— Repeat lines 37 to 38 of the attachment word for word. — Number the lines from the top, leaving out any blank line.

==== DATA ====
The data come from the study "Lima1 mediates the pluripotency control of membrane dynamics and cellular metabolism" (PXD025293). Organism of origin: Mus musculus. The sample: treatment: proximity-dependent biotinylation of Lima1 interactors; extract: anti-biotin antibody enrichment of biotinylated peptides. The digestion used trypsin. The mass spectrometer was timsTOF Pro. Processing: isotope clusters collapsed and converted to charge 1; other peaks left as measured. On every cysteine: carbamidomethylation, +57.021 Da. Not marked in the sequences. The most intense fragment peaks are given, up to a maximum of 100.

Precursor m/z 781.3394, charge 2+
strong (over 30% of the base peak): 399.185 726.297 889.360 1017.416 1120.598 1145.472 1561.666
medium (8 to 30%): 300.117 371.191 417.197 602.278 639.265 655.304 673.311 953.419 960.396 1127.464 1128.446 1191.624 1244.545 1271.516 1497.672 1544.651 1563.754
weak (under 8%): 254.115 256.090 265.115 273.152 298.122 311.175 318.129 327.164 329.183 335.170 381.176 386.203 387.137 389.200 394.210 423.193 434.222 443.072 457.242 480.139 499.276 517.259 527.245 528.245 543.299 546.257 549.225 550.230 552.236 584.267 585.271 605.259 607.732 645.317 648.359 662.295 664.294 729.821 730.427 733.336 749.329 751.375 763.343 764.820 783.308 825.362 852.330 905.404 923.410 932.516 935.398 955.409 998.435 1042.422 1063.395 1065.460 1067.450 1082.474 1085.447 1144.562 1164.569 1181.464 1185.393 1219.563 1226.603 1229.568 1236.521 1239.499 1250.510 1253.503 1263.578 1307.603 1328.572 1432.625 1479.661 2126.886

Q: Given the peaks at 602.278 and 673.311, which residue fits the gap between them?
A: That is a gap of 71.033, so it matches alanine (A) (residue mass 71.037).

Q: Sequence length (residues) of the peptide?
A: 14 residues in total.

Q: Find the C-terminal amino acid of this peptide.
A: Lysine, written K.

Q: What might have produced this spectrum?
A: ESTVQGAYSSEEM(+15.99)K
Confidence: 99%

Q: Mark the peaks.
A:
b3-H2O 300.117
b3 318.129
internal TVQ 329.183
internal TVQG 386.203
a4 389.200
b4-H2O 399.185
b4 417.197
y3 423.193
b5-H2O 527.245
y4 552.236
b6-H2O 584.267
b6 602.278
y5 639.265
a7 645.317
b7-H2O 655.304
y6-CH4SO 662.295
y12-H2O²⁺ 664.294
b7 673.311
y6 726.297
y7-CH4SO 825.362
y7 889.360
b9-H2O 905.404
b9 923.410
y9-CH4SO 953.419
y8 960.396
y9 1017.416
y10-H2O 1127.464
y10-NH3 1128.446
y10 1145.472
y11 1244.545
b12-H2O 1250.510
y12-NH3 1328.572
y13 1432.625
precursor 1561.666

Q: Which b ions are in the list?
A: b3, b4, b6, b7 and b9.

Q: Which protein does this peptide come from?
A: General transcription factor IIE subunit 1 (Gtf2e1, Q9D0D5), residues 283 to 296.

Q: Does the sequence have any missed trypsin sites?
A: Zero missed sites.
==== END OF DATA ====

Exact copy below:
y7 889.360
b9-H2O 905.404